Essay on Why Chinese Mothers are Superior
“Nothing is fun until you’re good at it.” That statement is the essence of the Chinese way of parenting.Studies show, that Chinese parents spend about 10 times as long as Western parents on academic activities with their children on a daily basis.But the question is, will all that discipline and those high expectations really create content and successful adults or does it in fact create children who will eventually resent their parents?
The article was brought in The Wall Street Journal in 2011 and it is written by Amy Chua’s and from her point of view.
She is a professor and a mother of two. She believes in the Chinese way of parenting – that discipline and expecting nothing less but perfection from your children, will eventually create happy and successful adults. In the article she argues for the reason why the Chinese upbringing is successful. She is married to a Westerner and therefore she has recognized three big differences in the Chinese and Western parental mind-sets.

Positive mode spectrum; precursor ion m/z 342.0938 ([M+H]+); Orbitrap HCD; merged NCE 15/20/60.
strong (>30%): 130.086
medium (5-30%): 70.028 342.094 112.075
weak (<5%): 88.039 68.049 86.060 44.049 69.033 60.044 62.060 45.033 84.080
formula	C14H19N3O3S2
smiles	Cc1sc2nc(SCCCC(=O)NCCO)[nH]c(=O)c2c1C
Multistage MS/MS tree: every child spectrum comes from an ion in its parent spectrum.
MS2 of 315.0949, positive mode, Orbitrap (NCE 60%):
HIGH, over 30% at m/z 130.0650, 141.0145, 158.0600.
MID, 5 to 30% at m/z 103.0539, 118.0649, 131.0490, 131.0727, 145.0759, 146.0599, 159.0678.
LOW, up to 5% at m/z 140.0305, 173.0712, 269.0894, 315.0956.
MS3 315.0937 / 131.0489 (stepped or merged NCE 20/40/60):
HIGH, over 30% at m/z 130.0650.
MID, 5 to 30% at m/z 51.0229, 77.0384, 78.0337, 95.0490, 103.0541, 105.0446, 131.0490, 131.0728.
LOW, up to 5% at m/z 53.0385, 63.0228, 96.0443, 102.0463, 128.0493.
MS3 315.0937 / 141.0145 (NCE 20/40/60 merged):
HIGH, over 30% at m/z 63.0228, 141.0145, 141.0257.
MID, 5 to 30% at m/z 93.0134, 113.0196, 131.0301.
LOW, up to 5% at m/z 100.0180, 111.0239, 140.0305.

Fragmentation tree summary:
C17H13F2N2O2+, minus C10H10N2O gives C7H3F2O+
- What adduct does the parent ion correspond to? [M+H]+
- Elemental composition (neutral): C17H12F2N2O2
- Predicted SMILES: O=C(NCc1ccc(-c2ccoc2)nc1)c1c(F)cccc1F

Amy believes these three differences to be the reason why Chinese children have a tendency to perform better at school. First of all, she thinks that Western parents are too concerned with their children’s self-esteem. As she says it: “Western parents are concerned about their children’s psyches. Chinese parents aren’t. They assume strength, not fragility, and as a result they behave very differently.” This statement is somewhat true. Western parents have a tendency to tiptoe around an issue; because they are petrified they might hurt their child’s feelings or damage their child’s self-esteem.